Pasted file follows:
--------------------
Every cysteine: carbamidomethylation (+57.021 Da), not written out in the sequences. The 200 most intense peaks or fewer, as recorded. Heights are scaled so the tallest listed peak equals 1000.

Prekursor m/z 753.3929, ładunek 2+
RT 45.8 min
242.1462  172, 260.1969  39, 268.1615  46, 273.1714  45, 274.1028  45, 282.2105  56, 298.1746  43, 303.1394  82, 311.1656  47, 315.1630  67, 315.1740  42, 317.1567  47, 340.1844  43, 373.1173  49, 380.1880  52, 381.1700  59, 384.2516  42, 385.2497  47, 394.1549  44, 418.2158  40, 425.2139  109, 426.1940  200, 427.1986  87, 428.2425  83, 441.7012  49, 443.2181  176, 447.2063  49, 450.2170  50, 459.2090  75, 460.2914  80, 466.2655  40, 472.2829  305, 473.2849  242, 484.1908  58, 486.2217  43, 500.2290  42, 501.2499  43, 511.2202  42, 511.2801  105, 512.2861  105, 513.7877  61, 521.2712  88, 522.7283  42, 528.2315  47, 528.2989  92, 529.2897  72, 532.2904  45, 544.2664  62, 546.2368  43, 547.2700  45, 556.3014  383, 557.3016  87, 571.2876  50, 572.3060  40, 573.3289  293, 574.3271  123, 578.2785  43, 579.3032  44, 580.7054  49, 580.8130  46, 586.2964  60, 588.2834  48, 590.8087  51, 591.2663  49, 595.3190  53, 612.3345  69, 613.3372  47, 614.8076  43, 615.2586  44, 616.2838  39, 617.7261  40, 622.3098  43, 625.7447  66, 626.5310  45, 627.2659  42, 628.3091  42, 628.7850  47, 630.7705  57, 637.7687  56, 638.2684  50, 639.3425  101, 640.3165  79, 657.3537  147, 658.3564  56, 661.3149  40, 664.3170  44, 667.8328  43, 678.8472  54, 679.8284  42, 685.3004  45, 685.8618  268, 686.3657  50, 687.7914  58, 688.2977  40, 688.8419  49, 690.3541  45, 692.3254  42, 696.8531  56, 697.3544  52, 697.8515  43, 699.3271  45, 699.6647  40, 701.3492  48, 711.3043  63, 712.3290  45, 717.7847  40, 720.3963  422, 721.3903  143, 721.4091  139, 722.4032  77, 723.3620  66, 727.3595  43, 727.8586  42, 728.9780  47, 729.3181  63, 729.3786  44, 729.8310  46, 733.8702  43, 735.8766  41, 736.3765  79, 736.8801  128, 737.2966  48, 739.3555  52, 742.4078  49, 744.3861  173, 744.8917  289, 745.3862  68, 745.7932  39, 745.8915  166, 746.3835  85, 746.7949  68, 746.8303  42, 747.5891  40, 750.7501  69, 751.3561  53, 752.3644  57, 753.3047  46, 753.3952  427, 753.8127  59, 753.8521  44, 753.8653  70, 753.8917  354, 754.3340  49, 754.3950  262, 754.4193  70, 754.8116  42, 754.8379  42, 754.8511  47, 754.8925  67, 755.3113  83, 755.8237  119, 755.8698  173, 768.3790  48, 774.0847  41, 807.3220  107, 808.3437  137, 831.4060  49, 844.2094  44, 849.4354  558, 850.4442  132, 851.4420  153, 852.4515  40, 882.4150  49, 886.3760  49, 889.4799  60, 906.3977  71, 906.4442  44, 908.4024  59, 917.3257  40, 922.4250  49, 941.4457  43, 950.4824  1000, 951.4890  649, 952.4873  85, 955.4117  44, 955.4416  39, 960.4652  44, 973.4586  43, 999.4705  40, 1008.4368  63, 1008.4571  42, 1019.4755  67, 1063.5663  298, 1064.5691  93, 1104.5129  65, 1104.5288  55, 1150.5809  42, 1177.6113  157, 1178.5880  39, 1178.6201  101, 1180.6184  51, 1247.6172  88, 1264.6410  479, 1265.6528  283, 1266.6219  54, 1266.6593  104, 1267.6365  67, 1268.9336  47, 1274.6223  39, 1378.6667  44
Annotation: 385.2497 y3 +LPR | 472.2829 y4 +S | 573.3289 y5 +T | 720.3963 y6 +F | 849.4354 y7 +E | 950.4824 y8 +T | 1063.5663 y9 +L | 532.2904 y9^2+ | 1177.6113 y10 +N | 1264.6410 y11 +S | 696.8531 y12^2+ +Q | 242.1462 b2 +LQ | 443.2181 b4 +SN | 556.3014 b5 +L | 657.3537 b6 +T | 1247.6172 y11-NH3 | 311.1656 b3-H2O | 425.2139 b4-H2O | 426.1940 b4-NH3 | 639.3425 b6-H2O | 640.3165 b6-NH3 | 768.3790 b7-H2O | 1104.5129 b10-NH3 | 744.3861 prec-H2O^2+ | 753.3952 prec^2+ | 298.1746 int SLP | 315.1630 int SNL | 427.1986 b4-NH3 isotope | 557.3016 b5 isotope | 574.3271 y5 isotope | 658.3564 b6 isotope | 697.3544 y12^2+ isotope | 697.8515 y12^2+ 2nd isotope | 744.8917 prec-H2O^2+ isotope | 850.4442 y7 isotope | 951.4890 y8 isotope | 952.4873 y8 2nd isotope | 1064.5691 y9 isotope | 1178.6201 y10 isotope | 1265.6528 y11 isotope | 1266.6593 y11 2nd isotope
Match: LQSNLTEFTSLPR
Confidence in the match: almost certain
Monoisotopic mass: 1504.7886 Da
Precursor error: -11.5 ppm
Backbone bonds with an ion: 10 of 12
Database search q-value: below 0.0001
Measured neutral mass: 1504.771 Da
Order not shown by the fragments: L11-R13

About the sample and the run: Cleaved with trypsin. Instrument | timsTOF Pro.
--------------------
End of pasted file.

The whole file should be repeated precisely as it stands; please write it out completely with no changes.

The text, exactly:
Every cysteine: carbamidomethylation (+57.021 Da), not written out in the sequences. The 200 most intense peaks or fewer, as recorded. Heights are scaled so the tallest listed peak equals 1000.

Prekursor m/z 753.3929, ładunek 2+
RT 45.8 min
242.1462  172, 260.1969  39, 268.1615  46, 273.1714  45, 274.1028  45, 282.2105  56, 298.1746  43, 303.1394  82, 311.1656  47, 315.1630  67, 315.1740  42, 317.1567  47, 340.1844  43, 373.1173  49, 380.1880  52, 381.1700  59, 384.2516  42, 385.2497  47, 394.1549  44, 418.2158  40, 425.2139  109, 426.1940  200, 427.1986  87, 428.2425  83, 441.7012  49, 443.2181  176, 447.2063  49, 450.2170  50, 459.2090  75, 460.2914  80, 466.2655  40, 472.2829  305, 473.2849  242, 484.1908  58, 486.2217  43, 500.2290  42, 501.2499  43, 511.2202  42, 511.2801  105, 512.2861  105, 513.7877  61, 521.2712  88, 522.7283  42, 528.2315  47, 528.2989  92, 529.2897  72, 532.2904  45, 544.2664  62, 546.2368  43, 547.2700  45, 556.3014  383, 557.3016  87, 571.2876  50, 572.3060  40, 573.3289  293, 574.3271  123, 578.2785  43, 579.3032  44, 580.7054  49, 580.8130  46, 586.2964  60, 588.2834  48, 590.8087  51, 591.2663  49, 595.3190  53, 612.3345  69, 613.3372  47, 614.8076  43, 615.2586  44, 616.2838  39, 617.7261  40, 622.3098  43, 625.7447  66, 626.5310  45, 627.2659  42, 628.3091  42, 628.7850  47, 630.7705  57, 637.7687  56, 638.2684  50, 639.3425  101, 640.3165  79, 657.3537  147, 658.3564  56, 661.3149  40, 664.3170  44, 667.8328  43, 678.8472  54, 679.8284  42, 685.3004  45, 685.8618  268, 686.3657  50, 687.7914  58, 688.2977  40, 688.8419  49, 690.3541  45, 692.3254  42, 696.8531  56, 697.3544  52, 697.8515  43, 699.3271  45, 699.6647  40, 701.3492  48, 711.3043  63, 712.3290  45, 717.7847  40, 720.3963  422, 721.3903  143, 721.4091  139, 722.4032  77, 723.3620  66, 727.3595  43, 727.8586  42, 728.9780  47, 729.3181  63, 729.3786  44, 729.8310  46, 733.8702  43, 735.8766  41, 736.3765  79, 736.8801  128, 737.2966  48, 739.3555  52, 742.4078  49, 744.3861  173, 744.8917  289, 745.3862  68, 745.7932  39, 745.8915  166, 746.3835  85, 746.7949  68, 746.8303  42, 747.5891  40, 750.7501  69, 751.3561  53, 752.3644  57, 753.3047  46, 753.3952  427, 753.8127  59, 753.8521  44, 753.8653  70, 753.8917  354, 754.3340  49, 754.3950  262, 754.4193  70, 754.8116  42, 754.8379  42, 754.8511  47, 754.8925  67, 755.3113  83, 755.8237  119, 755.8698  173, 768.3790  48, 774.0847  41, 807.3220  107, 808.3437  137, 831.4060  49, 844.2094  44, 849.4354  558, 850.4442  132, 851.4420  153, 852.4515  40, 882.4150  49, 886.3760  49, 889.4799  60, 906.3977  71, 906.4442  44, 908.4024  59, 917.3257  40, 922.4250  49, 941.4457  43, 950.4824  1000, 951.4890  649, 952.4873  85, 955.4117  44, 955.4416  39, 960.4652  44, 973.4586  43, 999.4705  40, 1008.4368  63, 1008.4571  42, 1019.4755  67, 1063.5663  298, 1064.5691  93, 1104.5129  65, 1104.5288  55, 1150.5809  42, 1177.6113  157, 1178.5880  39, 1178.6201  101, 1180.6184  51, 1247.6172  88, 1264.6410  479, 1265.6528  283, 1266.6219  54, 1266.6593  104, 1267.6365  67, 1268.9336  47, 1274.6223  39, 1378.6667  44
Annotation: 385.2497 y3 +LPR | 472.2829 y4 +S | 573.3289 y5 +T | 720.3963 y6 +F | 849.4354 y7 +E | 950.4824 y8 +T | 1063.5663 y9 +L | 532.2904 y9^2+ | 1177.6113 y10 +N | 1264.6410 y11 +S | 696.8531 y12^2+ +Q | 242.1462 b2 +LQ | 443.2181 b4 +SN | 556.3014 b5 +L | 657.3537 b6 +T | 1247.6172 y11-NH3 | 311.1656 b3-H2O | 425.2139 b4-H2O | 426.1940 b4-NH3 | 639.3425 b6-H2O | 640.3165 b6-NH3 | 768.3790 b7-H2O | 1104.5129 b10-NH3 | 744.3861 prec-H2O^2+ | 753.3952 prec^2+ | 298.1746 int SLP | 315.1630 int SNL | 427.1986 b4-NH3 isotope | 557.3016 b5 isotope | 574.3271 y5 isotope | 658.3564 b6 isotope | 697.3544 y12^2+ isotope | 697.8515 y12^2+ 2nd isotope | 744.8917 prec-H2O^2+ isotope | 850.4442 y7 isotope | 951.4890 y8 isotope | 952.4873 y8 2nd isotope | 1064.5691 y9 isotope | 1178.6201 y10 isotope | 1265.6528 y11 isotope | 1266.6593 y11 2nd isotope
Match: LQSNLTEFTSLPR
Confidence in the match: almost certain
Monoisotopic mass: 1504.7886 Da
Precursor error: -11.5 ppm
Backbone bonds with an ion: 10 of 12
Database search q-value: below 0.0001
Measured neutral mass: 1504.771 Da
Order not shown by the fragments: L11-R13

About the sample and the run: Cleaved with trypsin. Instrument | timsTOF Pro.